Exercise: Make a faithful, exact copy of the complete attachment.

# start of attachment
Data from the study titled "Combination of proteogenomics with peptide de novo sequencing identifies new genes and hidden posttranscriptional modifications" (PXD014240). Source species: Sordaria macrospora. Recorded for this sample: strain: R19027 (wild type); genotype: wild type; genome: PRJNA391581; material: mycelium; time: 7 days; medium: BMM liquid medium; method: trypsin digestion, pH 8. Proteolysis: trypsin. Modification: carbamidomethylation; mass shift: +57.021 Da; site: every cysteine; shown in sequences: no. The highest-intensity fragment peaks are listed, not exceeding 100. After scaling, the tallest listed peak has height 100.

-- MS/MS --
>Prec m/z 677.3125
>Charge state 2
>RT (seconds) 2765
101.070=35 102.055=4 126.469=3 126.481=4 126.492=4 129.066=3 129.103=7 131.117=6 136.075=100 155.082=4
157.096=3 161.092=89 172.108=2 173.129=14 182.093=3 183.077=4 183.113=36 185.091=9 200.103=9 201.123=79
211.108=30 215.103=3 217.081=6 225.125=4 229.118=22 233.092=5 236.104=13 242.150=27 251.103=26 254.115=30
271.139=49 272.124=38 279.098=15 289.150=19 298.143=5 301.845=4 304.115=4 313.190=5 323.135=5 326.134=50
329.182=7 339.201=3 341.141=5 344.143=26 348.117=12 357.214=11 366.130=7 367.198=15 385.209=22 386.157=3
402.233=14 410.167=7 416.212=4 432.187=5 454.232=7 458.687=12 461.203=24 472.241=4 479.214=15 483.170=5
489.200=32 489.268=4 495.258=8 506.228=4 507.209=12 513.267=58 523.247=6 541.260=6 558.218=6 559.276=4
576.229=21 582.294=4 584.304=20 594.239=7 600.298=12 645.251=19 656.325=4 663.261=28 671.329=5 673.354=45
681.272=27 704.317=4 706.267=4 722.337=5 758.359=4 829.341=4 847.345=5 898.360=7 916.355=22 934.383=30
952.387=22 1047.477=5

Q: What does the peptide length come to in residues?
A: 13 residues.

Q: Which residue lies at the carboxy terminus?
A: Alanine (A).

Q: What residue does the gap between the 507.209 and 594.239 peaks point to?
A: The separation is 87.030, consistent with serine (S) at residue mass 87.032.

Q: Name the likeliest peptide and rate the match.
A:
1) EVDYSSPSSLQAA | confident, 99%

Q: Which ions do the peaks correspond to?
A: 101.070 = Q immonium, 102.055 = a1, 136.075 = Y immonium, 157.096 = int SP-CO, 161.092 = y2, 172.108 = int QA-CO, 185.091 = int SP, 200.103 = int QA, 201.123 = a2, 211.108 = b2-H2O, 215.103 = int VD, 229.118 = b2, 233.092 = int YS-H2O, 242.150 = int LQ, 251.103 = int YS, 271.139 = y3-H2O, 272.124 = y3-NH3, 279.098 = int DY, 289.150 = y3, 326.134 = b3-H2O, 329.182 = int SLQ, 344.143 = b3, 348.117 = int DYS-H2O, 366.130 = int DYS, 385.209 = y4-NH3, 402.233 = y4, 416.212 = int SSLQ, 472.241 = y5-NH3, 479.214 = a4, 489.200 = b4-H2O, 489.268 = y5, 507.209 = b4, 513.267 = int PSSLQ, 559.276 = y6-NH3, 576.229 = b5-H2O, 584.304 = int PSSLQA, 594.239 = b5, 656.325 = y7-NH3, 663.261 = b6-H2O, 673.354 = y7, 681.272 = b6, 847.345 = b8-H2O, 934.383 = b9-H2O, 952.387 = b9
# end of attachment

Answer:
Data from the study titled "Combination of proteogenomics with peptide de novo sequencing identifies new genes and hidden posttranscriptional modifications" (PXD014240). Source species: Sordaria macrospora. Recorded for this sample: strain: R19027 (wild type); genotype: wild type; genome: PRJNA391581; material: mycelium; time: 7 days; medium: BMM liquid medium; method: trypsin digestion, pH 8. Proteolysis: trypsin. Modification: carbamidomethylation; mass shift: +57.021 Da; site: every cysteine; shown in sequences: no. The highest-intensity fragment peaks are listed, not exceeding 100. After scaling, the tallest listed peak has height 100.

-- MS/MS --
>Prec m/z 677.3125
>Charge state 2
>RT (seconds) 2765
101.070=35 102.055=4 126.469=3 126.481=4 126.492=4 129.066=3 129.103=7 131.117=6 136.075=100 155.082=4
157.096=3 161.092=89 172.108=2 173.129=14 182.093=3 183.077=4 183.113=36 185.091=9 200.103=9 201.123=79
211.108=30 215.103=3 217.081=6 225.125=4 229.118=22 233.092=5 236.104=13 242.150=27 251.103=26 254.115=30
271.139=49 272.124=38 279.098=15 289.150=19 298.143=5 301.845=4 304.115=4 313.190=5 323.135=5 326.134=50
329.182=7 339.201=3 341.141=5 344.143=26 348.117=12 357.214=11 366.130=7 367.198=15 385.209=22 386.157=3
402.233=14 410.167=7 416.212=4 432.187=5 454.232=7 458.687=12 461.203=24 472.241=4 479.214=15 483.170=5
489.200=32 489.268=4 495.258=8 506.228=4 507.209=12 513.267=58 523.247=6 541.260=6 558.218=6 559.276=4
576.229=21 582.294=4 584.304=20 594.239=7 600.298=12 645.251=19 656.325=4 663.261=28 671.329=5 673.354=45
681.272=27 704.317=4 706.267=4 722.337=5 758.359=4 829.341=4 847.345=5 898.360=7 916.355=22 934.383=30
952.387=22 1047.477=5

Q: What does the peptide length come to in residues?
A: 13 residues.

Q: Which residue lies at the carboxy terminus?
A: Alanine (A).

Q: What residue does the gap between the 507.209 and 594.239 peaks point to?
A: The separation is 87.030, consistent with serine (S) at residue mass 87.032.

Q: Name the likeliest peptide and rate the match.
A:
1) EVDYSSPSSLQAA | confident, 99%

Q: Which ions do the peaks correspond to?
A: 101.070 = Q immonium, 102.055 = a1, 136.075 = Y immonium, 157.096 = int SP-CO, 161.092 = y2, 172.108 = int QA-CO, 185.091 = int SP, 200.103 = int QA, 201.123 = a2, 211.108 = b2-H2O, 215.103 = int VD, 229.118 = b2, 233.092 = int YS-H2O, 242.150 = int LQ, 251.103 = int YS, 271.139 = y3-H2O, 272.124 = y3-NH3, 279.098 = int DY, 289.150 = y3, 326.134 = b3-H2O, 329.182 = int SLQ, 344.143 = b3, 348.117 = int DYS-H2O, 366.130 = int DYS, 385.209 = y4-NH3, 402.233 = y4, 416.212 = int SSLQ, 472.241 = y5-NH3, 479.214 = a4, 489.200 = b4-H2O, 489.268 = y5, 507.209 = b4, 513.267 = int PSSLQ, 559.276 = y6-NH3, 576.229 = b5-H2O, 584.304 = int PSSLQA, 594.239 = b5, 656.325 = y7-NH3, 663.261 = b6-H2O, 673.354 = y7, 681.272 = b6, 847.345 = b8-H2O, 934.383 = b9-H2O, 952.387 = b9